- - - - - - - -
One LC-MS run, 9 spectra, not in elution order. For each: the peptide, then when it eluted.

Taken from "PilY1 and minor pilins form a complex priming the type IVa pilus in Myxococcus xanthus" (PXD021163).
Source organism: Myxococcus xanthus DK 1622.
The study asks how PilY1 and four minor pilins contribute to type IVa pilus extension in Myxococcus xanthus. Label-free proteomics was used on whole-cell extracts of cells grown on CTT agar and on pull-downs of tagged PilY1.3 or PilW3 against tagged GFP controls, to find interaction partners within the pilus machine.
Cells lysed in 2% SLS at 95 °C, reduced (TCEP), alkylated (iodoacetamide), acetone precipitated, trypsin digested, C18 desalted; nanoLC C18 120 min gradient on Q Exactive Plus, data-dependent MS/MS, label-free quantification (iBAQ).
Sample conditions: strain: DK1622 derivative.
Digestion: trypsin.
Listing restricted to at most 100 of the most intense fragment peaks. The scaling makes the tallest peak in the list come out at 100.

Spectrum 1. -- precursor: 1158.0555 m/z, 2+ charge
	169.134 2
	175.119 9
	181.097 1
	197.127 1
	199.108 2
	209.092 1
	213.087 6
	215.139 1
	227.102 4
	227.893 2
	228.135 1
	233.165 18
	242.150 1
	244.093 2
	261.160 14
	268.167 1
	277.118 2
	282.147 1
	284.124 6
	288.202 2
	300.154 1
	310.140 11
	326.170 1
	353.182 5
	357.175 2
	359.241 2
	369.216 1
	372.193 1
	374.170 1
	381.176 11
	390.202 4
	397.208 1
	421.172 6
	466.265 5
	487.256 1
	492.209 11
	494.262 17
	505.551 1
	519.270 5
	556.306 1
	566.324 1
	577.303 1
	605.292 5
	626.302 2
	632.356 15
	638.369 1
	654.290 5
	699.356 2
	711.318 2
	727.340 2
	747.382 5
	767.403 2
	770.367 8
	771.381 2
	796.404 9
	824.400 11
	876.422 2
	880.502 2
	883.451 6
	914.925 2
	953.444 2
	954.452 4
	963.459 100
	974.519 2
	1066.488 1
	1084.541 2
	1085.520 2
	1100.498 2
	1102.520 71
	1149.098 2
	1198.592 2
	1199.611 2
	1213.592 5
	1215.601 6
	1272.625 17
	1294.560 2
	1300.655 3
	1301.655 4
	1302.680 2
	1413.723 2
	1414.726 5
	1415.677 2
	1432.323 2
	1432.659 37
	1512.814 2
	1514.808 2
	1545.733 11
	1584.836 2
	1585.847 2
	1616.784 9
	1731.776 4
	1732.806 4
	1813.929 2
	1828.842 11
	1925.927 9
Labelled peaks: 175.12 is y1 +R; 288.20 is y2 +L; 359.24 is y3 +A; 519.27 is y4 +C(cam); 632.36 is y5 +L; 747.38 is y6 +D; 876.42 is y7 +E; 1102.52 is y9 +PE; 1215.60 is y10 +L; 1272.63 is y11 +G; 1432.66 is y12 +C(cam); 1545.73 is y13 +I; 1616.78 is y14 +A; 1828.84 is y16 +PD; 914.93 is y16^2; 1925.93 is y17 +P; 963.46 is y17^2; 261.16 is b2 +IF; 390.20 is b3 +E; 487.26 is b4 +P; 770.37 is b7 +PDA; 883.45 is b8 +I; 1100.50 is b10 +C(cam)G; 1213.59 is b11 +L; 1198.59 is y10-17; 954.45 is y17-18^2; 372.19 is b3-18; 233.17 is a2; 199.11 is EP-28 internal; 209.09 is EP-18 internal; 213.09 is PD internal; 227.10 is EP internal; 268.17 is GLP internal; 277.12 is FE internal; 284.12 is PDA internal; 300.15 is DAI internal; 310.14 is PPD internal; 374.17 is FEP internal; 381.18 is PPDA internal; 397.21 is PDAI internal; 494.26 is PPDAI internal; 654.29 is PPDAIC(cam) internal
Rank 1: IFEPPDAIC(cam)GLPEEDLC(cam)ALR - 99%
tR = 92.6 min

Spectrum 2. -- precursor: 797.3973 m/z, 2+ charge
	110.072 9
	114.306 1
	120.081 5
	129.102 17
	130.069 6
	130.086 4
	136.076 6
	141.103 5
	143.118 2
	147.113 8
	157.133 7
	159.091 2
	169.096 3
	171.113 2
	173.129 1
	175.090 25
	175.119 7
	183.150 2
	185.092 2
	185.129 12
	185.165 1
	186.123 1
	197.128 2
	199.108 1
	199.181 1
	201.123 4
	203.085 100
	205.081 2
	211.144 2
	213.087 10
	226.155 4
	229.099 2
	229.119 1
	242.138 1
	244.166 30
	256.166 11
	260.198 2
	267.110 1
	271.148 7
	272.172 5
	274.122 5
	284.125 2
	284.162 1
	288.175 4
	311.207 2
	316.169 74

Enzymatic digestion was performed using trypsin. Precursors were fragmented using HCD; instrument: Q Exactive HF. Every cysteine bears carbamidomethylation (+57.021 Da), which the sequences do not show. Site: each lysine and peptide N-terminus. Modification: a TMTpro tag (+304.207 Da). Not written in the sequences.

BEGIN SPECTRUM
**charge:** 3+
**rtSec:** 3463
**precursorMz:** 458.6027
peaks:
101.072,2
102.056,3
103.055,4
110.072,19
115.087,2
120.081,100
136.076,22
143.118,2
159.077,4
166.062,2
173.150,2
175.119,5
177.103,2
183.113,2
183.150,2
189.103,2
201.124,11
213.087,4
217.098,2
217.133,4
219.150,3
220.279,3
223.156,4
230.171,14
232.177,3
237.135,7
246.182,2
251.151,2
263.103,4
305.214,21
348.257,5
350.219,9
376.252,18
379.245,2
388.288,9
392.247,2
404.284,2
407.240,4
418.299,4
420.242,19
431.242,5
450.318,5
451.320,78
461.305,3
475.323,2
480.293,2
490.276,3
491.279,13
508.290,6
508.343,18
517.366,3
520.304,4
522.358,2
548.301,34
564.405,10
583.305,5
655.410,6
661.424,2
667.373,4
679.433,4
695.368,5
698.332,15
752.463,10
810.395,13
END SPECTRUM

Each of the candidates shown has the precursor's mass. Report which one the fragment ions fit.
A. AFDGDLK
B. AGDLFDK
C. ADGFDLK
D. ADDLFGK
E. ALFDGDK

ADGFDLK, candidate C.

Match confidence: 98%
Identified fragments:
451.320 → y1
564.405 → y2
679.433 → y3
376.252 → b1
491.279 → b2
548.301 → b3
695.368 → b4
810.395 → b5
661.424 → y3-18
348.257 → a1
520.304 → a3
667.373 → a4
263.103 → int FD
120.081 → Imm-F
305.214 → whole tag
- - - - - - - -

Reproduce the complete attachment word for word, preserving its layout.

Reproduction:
One LC-MS run, 9 spectra, not in elution order. For each: the peptide, then when it eluted.

Taken from "PilY1 and minor pilins form a complex priming the type IVa pilus in Myxococcus xanthus" (PXD021163).
Source organism: Myxococcus xanthus DK 1622.
The study asks how PilY1 and four minor pilins contribute to type IVa pilus extension in Myxococcus xanthus. Label-free proteomics was used on whole-cell extracts of cells grown on CTT agar and on pull-downs of tagged PilY1.3 or PilW3 against tagged GFP controls, to find interaction partners within the pilus machine.
Cells lysed in 2% SLS at 95 °C, reduced (TCEP), alkylated (iodoacetamide), acetone precipitated, trypsin digested, C18 desalted; nanoLC C18 120 min gradient on Q Exactive Plus, data-dependent MS/MS, label-free quantification (iBAQ).
Sample conditions: strain: DK1622 derivative.
Digestion: trypsin.
Listing restricted to at most 100 of the most intense fragment peaks. The scaling makes the tallest peak in the list come out at 100.

Spectrum 1. -- precursor: 1158.0555 m/z, 2+ charge
	169.134 2
	175.119 9
	181.097 1
	197.127 1
	199.108 2
	209.092 1
	213.087 6
	215.139 1
	227.102 4
	227.893 2
	228.135 1
	233.165 18
	242.150 1
	244.093 2
	261.160 14
	268.167 1
	277.118 2
	282.147 1
	284.124 6
	288.202 2
	300.154 1
	310.140 11
	326.170 1
	353.182 5
	357.175 2
	359.241 2
	369.216 1
	372.193 1
	374.170 1
	381.176 11
	390.202 4
	397.208 1
	421.172 6
	466.265 5
	487.256 1
	492.209 11
	494.262 17
	505.551 1
	519.270 5
	556.306 1
	566.324 1
	577.303 1
	605.292 5
	626.302 2
	632.356 15
	638.369 1
	654.290 5
	699.356 2
	711.318 2
	727.340 2
	747.382 5
	767.403 2
	770.367 8
	771.381 2
	796.404 9
	824.400 11
	876.422 2
	880.502 2
	883.451 6
	914.925 2
	953.444 2
	954.452 4
	963.459 100
	974.519 2
	1066.488 1
	1084.541 2
	1085.520 2
	1100.498 2
	1102.520 71
	1149.098 2
	1198.592 2
	1199.611 2
	1213.592 5
	1215.601 6
	1272.625 17
	1294.560 2
	1300.655 3
	1301.655 4
	1302.680 2
	1413.723 2
	1414.726 5
	1415.677 2
	1432.323 2
	1432.659 37
	1512.814 2
	1514.808 2
	1545.733 11
	1584.836 2
	1585.847 2
	1616.784 9
	1731.776 4
	1732.806 4
	1813.929 2
	1828.842 11
	1925.927 9
Labelled peaks: 175.12 is y1 +R; 288.20 is y2 +L; 359.24 is y3 +A; 519.27 is y4 +C(cam); 632.36 is y5 +L; 747.38 is y6 +D; 876.42 is y7 +E; 1102.52 is y9 +PE; 1215.60 is y10 +L; 1272.63 is y11 +G; 1432.66 is y12 +C(cam); 1545.73 is y13 +I; 1616.78 is y14 +A; 1828.84 is y16 +PD; 914.93 is y16^2; 1925.93 is y17 +P; 963.46 is y17^2; 261.16 is b2 +IF; 390.20 is b3 +E; 487.26 is b4 +P; 770.37 is b7 +PDA; 883.45 is b8 +I; 1100.50 is b10 +C(cam)G; 1213.59 is b11 +L; 1198.59 is y10-17; 954.45 is y17-18^2; 372.19 is b3-18; 233.17 is a2; 199.11 is EP-28 internal; 209.09 is EP-18 internal; 213.09 is PD internal; 227.10 is EP internal; 268.17 is GLP internal; 277.12 is FE internal; 284.12 is PDA internal; 300.15 is DAI internal; 310.14 is PPD internal; 374.17 is FEP internal; 381.18 is PPDA internal; 397.21 is PDAI internal; 494.26 is PPDAI internal; 654.29 is PPDAIC(cam) internal
Rank 1: IFEPPDAIC(cam)GLPEEDLC(cam)ALR - 99%
tR = 92.6 min

Spectrum 2. -- precursor: 797.3973 m/z, 2+ charge
	110.072 9
	114.306 1
	120.081 5
	129.102 17
	130.069 6
	130.086 4
	136.076 6
	141.103 5
	143.118 2
	147.113 8
	157.133 7
	159.091 2
	169.096 3
	171.113 2
	173.129 1
	175.090 25
	175.119 7
	183.150 2
	185.092 2
	185.129 12
	185.165 1
	186.123 1
	197.128 2
	199.108 1
	199.181 1
	201.123 4
	203.085 100
	205.081 2
	211.144 2
	213.087 10
	226.155 4
	229.099 2
	229.119 1
	242.138 1
	244.166 30
	256.166 11
	260.198 2
	267.110 1
	271.148 7
	272.172 5
	274.122 5
	284.125 2
	284.162 1
	288.175 4
	311.207 2
	316.169 74

Enzymatic digestion was performed using trypsin. Precursors were fragmented using HCD; instrument: Q Exactive HF. Every cysteine bears carbamidomethylation (+57.021 Da), which the sequences do not show. Site: each lysine and peptide N-terminus. Modification: a TMTpro tag (+304.207 Da). Not written in the sequences.

BEGIN SPECTRUM
**charge:** 3+
**rtSec:** 3463
**precursorMz:** 458.6027
peaks:
101.072,2
102.056,3
103.055,4
110.072,19
115.087,2
120.081,100
136.076,22
143.118,2
159.077,4
166.062,2
173.150,2
175.119,5
177.103,2
183.113,2
183.150,2
189.103,2
201.124,11
213.087,4
217.098,2
217.133,4
219.150,3
220.279,3
223.156,4
230.171,14
232.177,3
237.135,7
246.182,2
251.151,2
263.103,4
305.214,21
348.257,5
350.219,9
376.252,18
379.245,2
388.288,9
392.247,2
404.284,2
407.240,4
418.299,4
420.242,19
431.242,5
450.318,5
451.320,78
461.305,3
475.323,2
480.293,2
490.276,3
491.279,13
508.290,6
508.343,18
517.366,3
520.304,4
522.358,2
548.301,34
564.405,10
583.305,5
655.410,6
661.424,2
667.373,4
679.433,4
695.368,5
698.332,15
752.463,10
810.395,13
END SPECTRUM

Each of the candidates shown has the precursor's mass. Report which one the fragment ions fit.
A. AFDGDLK
B. AGDLFDK
C. ADGFDLK
D. ADDLFGK
E. ALFDGDK

ADGFDLK, candidate C.

Match confidence: 98%
Identified fragments:
451.320 → y1
564.405 → y2
679.433 → y3
376.252 → b1
491.279 → b2
548.301 → b3
695.368 → b4
810.395 → b5
661.424 → y3-18
348.257 → a1
520.304 → a3
667.373 → a4
263.103 → int FD
120.081 → Imm-F
305.214 → whole tag